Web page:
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Octagonal Czech Art Deco Mirror | Projecting Faceted Back | Medium

Czech Deco

The Eaves mirror is an interesting, sculptural Czech Cubist take on mirror design. Here, a slim brass frame lightly traces an octagonal shape, which is considered lucky in almost every culture. To us, the real design interest and decorative value is in the gemstone shaped black lacquer back, which is meant to be seen.

The mirror is about 4.5 inches deep, which means the facets project off of the wall by a few inches . This unexpected depth means you can see the pretty gemstone shape and that the mirror casts dynamic shadows onto the wall.

Its All About the Shadow and Crystalline Lacquer Back

We're in love with Czech Cubism, which became Czech Deco. Centered around Prague, this underappreciated school of International Art Deco understood the significance of cubism's breakthroughs, which shattered 400 years of Renaissance perspective.

Outsider to Art Deco's Parisian mainstream, they developed spiritual beliefs about the energy of things. You can see the development of these ideas in vintage buildings sprinkled around Prague's city center. Specifically, Czech Cubists thought good energy was released by splitting crystalline forms. In our case, that would be the mirror's gemstone back.

Boom. Crack. Modern and mythic. Shown: Large. Beautiful in groupings.

Description:
  • 19"dia x 2"d
  • Octagonal Front
  • Black Lacquer Crystalline Shaped Back
  • Brass Trim
  • Three Sizes
  • Good Energy!

EAV-670-79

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  • CARE AND CLEANING


    Our craftspeople create their pieces using a wide variety of materials and finishes. Below are some suggestions for their care for them to maintain their beauty and provide you with many years of use and satisfaction.

    GENERAL


    Avoid variations of sunlight, temperature and humidity. Placing a wooden piece in a room which fluctuates from being humid to being dry can cause the wood to crack as it absorbs and then releases moisture.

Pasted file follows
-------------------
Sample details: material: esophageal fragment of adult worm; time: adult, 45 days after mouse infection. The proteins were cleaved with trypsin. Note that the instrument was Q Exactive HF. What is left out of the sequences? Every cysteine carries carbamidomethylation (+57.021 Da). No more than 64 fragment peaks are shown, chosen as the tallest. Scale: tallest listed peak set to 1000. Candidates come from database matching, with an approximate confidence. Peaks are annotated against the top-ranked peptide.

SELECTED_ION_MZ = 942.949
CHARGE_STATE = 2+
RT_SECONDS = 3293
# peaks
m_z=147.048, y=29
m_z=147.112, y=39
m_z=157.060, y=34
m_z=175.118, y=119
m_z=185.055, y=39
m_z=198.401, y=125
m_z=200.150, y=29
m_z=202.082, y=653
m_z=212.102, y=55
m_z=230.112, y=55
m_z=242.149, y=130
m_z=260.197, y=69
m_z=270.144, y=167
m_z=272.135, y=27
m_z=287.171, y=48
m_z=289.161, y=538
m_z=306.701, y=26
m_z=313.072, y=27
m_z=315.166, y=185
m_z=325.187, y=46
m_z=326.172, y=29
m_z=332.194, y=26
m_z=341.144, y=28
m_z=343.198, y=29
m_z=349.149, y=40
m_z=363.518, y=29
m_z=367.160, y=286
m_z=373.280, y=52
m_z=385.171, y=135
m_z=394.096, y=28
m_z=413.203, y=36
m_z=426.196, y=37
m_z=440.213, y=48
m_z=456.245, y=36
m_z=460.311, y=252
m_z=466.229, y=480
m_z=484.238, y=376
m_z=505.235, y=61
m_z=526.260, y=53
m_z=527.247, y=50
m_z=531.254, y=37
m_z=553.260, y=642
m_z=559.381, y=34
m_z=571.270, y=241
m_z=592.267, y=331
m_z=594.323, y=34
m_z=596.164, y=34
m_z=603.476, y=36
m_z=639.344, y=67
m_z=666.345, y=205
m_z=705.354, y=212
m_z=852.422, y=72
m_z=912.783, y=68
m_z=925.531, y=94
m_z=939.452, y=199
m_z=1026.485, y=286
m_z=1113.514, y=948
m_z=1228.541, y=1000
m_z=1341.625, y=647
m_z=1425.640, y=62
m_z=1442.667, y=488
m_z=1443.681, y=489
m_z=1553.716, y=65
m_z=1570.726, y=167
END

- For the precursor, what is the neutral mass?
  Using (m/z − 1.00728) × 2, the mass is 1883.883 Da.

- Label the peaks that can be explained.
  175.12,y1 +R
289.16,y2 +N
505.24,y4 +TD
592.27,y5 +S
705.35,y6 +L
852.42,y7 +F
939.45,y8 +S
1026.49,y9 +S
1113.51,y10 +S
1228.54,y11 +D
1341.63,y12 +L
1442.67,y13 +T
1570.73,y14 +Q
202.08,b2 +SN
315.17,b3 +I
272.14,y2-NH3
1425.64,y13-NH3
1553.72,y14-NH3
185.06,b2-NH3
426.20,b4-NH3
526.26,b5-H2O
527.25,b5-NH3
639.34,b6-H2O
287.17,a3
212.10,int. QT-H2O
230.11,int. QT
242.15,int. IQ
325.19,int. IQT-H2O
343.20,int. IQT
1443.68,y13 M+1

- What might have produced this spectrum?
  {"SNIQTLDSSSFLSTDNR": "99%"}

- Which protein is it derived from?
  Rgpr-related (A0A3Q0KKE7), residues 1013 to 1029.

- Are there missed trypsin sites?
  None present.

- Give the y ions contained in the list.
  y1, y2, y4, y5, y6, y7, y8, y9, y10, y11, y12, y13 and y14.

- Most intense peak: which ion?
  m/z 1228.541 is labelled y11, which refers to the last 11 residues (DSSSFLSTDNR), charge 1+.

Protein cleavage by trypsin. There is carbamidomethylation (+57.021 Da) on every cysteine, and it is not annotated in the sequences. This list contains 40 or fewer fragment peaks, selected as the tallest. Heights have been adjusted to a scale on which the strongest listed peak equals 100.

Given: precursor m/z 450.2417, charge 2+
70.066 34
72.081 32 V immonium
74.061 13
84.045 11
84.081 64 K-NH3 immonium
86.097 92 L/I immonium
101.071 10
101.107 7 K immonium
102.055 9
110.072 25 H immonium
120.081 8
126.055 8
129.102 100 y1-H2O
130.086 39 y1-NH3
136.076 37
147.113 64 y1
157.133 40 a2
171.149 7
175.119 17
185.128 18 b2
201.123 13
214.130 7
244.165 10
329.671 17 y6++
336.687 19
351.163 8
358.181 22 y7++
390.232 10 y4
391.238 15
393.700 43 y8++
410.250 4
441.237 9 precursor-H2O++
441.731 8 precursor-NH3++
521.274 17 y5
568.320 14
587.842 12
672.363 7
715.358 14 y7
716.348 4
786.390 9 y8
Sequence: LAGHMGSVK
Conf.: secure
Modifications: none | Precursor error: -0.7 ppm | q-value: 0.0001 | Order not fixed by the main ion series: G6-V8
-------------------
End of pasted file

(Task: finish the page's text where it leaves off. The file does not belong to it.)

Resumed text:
* Avoid placing furniture directly in front of vents or wood may crack.
    * Avoid exposing your piece to strong sunlight which can change finish color.
    * Avoid writing directly on the surface of your piece or it may mark.
    * Avoid leaving water or other spills on your piece for any period of time as it may cause wood, veneers, and lacquer finishes to warp or bubble. Dab spills dry with a soft cloth.
    * Use coasters to avoid moisture rings.
    * Acetone and alcohol-based fluids can dissolve finishes and leave unsightly spots. This does not apply to mirrored pieces which are impervious to most spills.
    * Use undyed felt pads for anything that sits for long periods of time.
    * Anything hot can damage the finish. Always use protective pads under hot dishes and plates.


    WOOD & LACQUER


    Clean wood and lacquer with a soft cloth or duster. Avoid rubbing hard as this may produce tiny scratches. Ammonia can cause discoloration and dull the finish. Use glass cleaners only for glass and mirror.

    MARBLE


    Wipe spills off marble immediately. As with most materials (except glass or mirror) use coasters to avoid moisture rings.

    GRASSCLOTH & CLOTH


    Our grass cloth and cloth are sealed with a clear coat of lacquer.
    Both are pretty resilient but you’ll want to dust them frequently to prevent accumulations which can be more difficult to remove.If you spill, blot dry with a soft cloth.

    RATTAN


    Our rattan is either natural or lacquered. To preserve the look of your rattan dust frequently with a dry cloth. Restore the shine with a soft cloth and a very, very small amount of furniture polish.

    GLASS & MIRROR


    Clean glass and mirrors with gentle glass cleaner. Avoid abrasive cleaners or using rough scrubbing material.


Decolonization, which unravels lingering colonial systems and structures, has been topical in Africa and the Americas for over 20 years. Inside India, decolonizing Indian crafts does not seem to have crossed-over from academic settings to broader audiences. Why is that? 

The lack of a standardized, generally accepted definition of “handmade / handcraft” destabilizes sustainability reporting, ESG dimensions and other urgent, data-driven concerns. We propose the best general definition for handmades, so far:

"True handmades are created, essentially, by human hands. “100% handmades” can use hand tools or even limited mechanical processes—as long as the artisan’s work and skills remain the most substantial value-add of the finished product." Keep reading for a rounded view of handmades, globally.